My dd does have a watch and knows we eat at 6. It is her responsibility to get home on time for dinner if she wants to eat with us, and family dinners are important to her so she seems to be good about that. She's only been late a few times because she forgot, and I just heat her dinner up. It hasn't been a problem for us.

If the weather is nice, I tell dd to play outside so the neighbors can see her playing and come out. If people don't come out, I let her call or knock on a door. But I find the playing outside thing works most of the time, so knocking on doors doesn't happen too often. Also, all of us in the neighborhood send our kids out to play if the weather is nice so there's almost always someone already outside playing anyway.

As for #6, you have to just set boundaries. Stop her at the door, move her outside, tell her "no", and walk her over to her parents' house if need be. If you have firm boundaries, she'll figure it out pretty quickly.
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#11 of 16 Old 04-14-2010, 02:18 PM
 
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This is a great discussion about neighborhood play practices.

I run a blog and am writing a book about helping parents give their kids a life of neighborhood play.

See <a href="http://playborhood.com">Playborhood.com</a>. There's an awful lot here on all sorts of neighborhood play issues.

My 2 cents on this issue is that this isn't a binary thing. You give your kid a little more rope every month or so, watching to see what he or she can handle at every stage. My 2-1/2 year old boy can sometimes be in our front yard alone for a few minutes at a time, but we didn't just decide to let him do this all of a sudden. My 5-1/2 year-old boy is the 2-1/2 year old's role model. They do pretty well together.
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#12 of 16 Old 04-14-2010, 03:55 PM
 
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We live on a very small cul du sac (5 houses) way off of a main road. Our 3 kids are allowed in the circle part of the cul du sac and in one neighbor's side yard. (not the other yards because of dog poop issues) No going in houses or garages w/o permission. My kids are 7, almost 6 and 3. I can see them wherever they are in the cul du sac. Sometimes I sit outside, sometimes I watch from the windows. I worried at first about the 3 year old, but I can see him and his sisters are good about keeping an eye on him. He's been good about staying in the circle. And like I said I watch him well, I'm just not always outside. We have big windows I can see him from.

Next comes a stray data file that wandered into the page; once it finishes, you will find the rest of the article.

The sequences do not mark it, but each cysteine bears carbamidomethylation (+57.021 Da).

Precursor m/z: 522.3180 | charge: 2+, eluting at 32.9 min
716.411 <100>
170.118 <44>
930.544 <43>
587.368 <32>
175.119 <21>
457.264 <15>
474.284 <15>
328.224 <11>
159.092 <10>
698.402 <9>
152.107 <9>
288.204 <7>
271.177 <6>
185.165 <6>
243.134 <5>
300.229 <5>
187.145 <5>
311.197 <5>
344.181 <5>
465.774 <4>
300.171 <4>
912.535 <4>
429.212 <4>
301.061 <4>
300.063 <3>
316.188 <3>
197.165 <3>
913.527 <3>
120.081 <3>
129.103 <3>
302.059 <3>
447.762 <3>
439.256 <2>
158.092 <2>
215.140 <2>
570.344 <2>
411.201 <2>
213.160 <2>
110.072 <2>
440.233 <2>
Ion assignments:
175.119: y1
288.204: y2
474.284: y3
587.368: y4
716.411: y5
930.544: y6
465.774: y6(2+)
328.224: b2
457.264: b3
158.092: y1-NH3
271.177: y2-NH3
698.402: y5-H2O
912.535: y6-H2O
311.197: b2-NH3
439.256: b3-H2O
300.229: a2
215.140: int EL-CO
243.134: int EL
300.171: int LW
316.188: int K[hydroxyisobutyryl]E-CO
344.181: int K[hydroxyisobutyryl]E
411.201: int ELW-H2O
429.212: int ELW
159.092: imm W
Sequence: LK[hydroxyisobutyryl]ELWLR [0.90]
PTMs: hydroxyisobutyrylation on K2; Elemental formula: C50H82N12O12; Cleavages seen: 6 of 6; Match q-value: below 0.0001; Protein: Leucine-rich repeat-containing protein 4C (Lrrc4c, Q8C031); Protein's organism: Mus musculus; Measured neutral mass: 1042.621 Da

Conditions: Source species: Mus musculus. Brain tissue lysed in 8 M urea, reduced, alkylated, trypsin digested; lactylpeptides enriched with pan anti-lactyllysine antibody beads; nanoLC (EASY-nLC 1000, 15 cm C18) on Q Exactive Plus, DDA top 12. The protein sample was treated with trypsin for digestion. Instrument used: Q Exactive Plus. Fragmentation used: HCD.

I don't let kids in our house because my husband works nights and sleeps in the day.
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#13 of 16 Old 04-14-2010, 05:48 PM
 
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1) Would you let children of this age play outside alone, while keeping an eye out from inside the house?


I would. My children are 6 and 4 and I am comfortable outside if I can see them (if I try) from inside the house.

2) Would you let them go into a neighbor's house if you knew that neighbor a little, but not really well?


It depends. I go with my gut on this one. I look at the way the parent behaves with their kids and go with my gut. I have let my kids over to peoples homes who I am not good friends with but on the other hand I won't let my kids go to their cousins house without me there.

3) How often should I expect to allow neighbors children in my house? I find that I get annoyed having to look after them, but I also want to give them a chance to play here sometimes. They ask me every day and I just can't hack that- I like a certain degree of privacy and peace.

4) Do you think they are old enough at 7 years to come home at certain time each night (i.e., if I were to get him a watch and say 6:30 is your "come home" time each night, is that too difficult of a concept yet?)


I don't know. My son is 6 (seven in Nov) and he would not be able to handle this.
Maybe give them a watch with an alarm with instructions to come home when it beeps (my son might be able to do this)

5) Is it appropriate to allow them to knock on a neighbors door once per day to ask if their friend can play? Currently this is my rule, but every single day seems excessive to me.


Once a day sounds fine to me. I would let them know that ringing the door bell more than once is not ok. (kids seem to struggle with this (well they didn't answer the door maybe I should try again....no answer maybe they can't hear me ......)